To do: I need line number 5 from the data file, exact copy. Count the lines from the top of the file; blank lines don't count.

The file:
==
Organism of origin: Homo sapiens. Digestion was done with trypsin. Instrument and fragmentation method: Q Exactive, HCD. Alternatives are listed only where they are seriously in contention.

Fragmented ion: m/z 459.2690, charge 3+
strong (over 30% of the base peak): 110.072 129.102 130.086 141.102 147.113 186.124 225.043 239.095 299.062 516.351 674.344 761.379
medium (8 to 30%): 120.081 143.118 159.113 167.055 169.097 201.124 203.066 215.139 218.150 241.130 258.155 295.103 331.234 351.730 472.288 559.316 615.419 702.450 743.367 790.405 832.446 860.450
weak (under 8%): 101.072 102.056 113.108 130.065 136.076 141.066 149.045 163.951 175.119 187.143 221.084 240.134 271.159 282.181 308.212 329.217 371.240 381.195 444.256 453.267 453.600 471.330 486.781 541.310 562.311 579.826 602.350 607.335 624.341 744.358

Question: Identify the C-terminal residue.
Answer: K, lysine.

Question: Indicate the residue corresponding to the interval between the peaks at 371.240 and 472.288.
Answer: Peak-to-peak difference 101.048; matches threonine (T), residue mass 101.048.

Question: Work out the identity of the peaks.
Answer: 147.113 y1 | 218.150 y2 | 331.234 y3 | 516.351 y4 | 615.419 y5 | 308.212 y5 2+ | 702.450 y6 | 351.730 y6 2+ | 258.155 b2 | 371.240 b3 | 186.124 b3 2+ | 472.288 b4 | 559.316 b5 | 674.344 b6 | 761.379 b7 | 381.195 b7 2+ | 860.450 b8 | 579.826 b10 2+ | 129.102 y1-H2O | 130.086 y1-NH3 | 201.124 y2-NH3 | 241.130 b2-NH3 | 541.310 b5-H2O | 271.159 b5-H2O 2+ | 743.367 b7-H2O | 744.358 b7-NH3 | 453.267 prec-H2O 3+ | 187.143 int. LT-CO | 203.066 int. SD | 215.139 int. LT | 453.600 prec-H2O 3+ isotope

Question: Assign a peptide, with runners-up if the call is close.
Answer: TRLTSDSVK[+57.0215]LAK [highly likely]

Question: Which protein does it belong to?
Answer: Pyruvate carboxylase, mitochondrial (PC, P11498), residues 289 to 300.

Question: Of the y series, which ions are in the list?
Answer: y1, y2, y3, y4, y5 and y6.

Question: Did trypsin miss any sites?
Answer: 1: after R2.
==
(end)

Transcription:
weak (under 8%): 101.072 102.056 113.108 130.065 136.076 141.066 149.045 163.951 175.119 187.143 221.084 240.134 271.159 282.181 308.212 329.217 371.240 381.195 444.256 453.267 453.600 471.330 486.781 541.310 562.311 579.826 602.350 607.335 624.341 744.358